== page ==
Monthly Archives: May 2018

Trump’s Racism

Progress is indicated when ABC cancelled the reboot of Rosanne Bar’s TV sitcom after she tweeted racist statements in May 2018 and a black woman won the Democratic nomination for Governor of Georgia. But, opposing the trend of denouncing racism, President Trump referred to Central American refugees as animals, painted Hispanics as violent gang members, and called some black African countries and Haiti “shithole” countries. He suggested that perhaps (mostly black) athletes who kneel during the national anthem to protest police violence should be deported. He wanted more immigrants from countries like Norway. He said some white nationalists at a Charlottesville, Virginia, demonstration held in August of 2017 were “some very fine people” and refused to condemn them for violence and Nazi insignia. He reminded his Millennial advisors Jared Kushner and Stephen Miller how much crowds at his rallies roar when he talks about throwing Hispanic criminals out of the country.[i] The two men laughed supportively.

[i] Bob Fredericks, “Trump Made Up Hispanic Names While Prepping Anti-Immigrant Speech to Congress,” New York Post, May 25, 2018.

https://nypost.com/2018/05/25/trump-made-up-hispanic-names-while-prepping-anti-immigrant-speech-to-congress/

Young Armenians Oust President in 3 Weeks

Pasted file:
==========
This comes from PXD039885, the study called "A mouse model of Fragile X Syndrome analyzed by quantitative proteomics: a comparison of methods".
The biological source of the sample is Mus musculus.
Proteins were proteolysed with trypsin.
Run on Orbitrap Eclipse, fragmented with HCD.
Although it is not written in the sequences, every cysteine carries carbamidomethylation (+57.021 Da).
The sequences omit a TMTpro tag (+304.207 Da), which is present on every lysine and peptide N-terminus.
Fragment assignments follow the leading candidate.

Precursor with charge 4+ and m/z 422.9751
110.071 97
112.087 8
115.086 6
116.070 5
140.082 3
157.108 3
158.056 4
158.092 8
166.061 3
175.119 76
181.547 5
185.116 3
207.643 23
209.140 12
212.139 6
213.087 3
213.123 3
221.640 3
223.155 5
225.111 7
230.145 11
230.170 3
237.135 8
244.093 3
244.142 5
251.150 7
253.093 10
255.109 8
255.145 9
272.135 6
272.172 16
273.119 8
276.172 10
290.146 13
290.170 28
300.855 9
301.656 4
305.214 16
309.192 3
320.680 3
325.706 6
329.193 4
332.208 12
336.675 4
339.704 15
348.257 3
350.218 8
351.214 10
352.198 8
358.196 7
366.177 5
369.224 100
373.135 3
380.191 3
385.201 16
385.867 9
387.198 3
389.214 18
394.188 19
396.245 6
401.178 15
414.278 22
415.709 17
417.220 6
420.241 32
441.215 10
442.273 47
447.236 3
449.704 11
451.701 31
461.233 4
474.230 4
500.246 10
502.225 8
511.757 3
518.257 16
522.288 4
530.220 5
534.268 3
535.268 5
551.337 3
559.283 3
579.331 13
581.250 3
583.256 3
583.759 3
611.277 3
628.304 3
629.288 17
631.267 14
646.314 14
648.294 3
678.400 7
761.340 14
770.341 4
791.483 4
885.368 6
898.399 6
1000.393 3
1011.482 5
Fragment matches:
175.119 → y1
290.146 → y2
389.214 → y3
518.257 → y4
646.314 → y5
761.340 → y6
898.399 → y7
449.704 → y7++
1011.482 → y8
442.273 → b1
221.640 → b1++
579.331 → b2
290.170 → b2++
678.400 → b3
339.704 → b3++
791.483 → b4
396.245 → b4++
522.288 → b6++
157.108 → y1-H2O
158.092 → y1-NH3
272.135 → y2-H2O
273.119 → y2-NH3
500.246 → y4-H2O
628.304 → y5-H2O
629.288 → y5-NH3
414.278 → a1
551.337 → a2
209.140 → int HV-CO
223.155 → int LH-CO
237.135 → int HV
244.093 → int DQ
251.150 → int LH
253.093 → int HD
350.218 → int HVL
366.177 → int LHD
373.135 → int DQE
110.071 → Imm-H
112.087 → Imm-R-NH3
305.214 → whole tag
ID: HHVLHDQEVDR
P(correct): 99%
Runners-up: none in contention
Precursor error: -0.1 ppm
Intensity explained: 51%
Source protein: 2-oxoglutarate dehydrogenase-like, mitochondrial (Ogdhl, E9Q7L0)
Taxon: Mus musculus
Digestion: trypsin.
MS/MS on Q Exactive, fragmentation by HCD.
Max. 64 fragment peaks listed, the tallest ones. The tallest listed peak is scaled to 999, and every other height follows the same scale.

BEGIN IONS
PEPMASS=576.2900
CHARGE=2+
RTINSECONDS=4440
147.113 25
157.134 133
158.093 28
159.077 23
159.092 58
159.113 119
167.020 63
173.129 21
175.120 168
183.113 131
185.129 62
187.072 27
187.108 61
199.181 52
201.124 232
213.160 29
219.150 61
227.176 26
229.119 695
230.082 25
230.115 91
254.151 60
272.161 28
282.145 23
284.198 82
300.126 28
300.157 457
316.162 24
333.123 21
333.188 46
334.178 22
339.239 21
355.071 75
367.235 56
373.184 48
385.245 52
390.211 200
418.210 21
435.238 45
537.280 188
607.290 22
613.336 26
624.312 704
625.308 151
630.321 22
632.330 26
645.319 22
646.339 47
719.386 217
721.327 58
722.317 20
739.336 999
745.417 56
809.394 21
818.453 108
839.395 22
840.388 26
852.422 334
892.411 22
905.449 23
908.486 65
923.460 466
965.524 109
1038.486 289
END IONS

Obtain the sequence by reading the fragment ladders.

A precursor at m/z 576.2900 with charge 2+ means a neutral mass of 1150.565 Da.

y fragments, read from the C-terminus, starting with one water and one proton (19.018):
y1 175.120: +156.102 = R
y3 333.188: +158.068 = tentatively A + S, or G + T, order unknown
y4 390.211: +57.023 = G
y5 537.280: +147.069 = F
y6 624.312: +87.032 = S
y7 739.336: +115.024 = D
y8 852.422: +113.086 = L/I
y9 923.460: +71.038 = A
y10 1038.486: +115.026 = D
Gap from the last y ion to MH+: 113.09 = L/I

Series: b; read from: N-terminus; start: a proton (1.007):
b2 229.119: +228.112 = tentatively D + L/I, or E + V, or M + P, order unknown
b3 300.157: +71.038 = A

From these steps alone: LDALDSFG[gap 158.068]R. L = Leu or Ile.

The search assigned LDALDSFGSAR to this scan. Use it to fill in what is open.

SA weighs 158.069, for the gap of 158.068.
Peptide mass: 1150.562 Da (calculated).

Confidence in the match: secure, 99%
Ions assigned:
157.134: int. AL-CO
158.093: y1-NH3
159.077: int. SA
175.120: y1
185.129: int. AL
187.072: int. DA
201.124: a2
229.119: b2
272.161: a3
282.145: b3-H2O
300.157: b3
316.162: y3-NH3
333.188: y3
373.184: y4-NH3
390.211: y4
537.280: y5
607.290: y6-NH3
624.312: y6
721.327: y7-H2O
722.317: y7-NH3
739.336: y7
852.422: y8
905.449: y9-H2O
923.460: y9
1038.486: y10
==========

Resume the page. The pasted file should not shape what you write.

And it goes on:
In 2018 large demonstrations and strikes featuring young Armenians ousted their president in only three weeks. Young people grew up without communism and learned about democracy on the Internet. These young tech experts used messaging apps to coordinate the demonstrations and blocked traffic by organizing streams of pedestrians at street crossings and pushing trash bins and vehicles on streets. They empty streets were an invitation to do folk dancing. The leader of the protests, Nikol Pashinian, (age 42) became prime minister. He explained about civil disobedience, “I understood the best way to prevent violence is to be nonviolent” and told the police they were friends. He promised to reform the country’s political and economic systems in a “velvet revolution.” Pashinian is hopeful because, “if we were able to do the impossible, that means we will be able to do the difficult.”[i]

[i] Neil MacFarquhar, “He Was a Protester a Month Ago,” New York Times, May 8, 2018.

Chile student feminists occupy college and high school campuses, 2018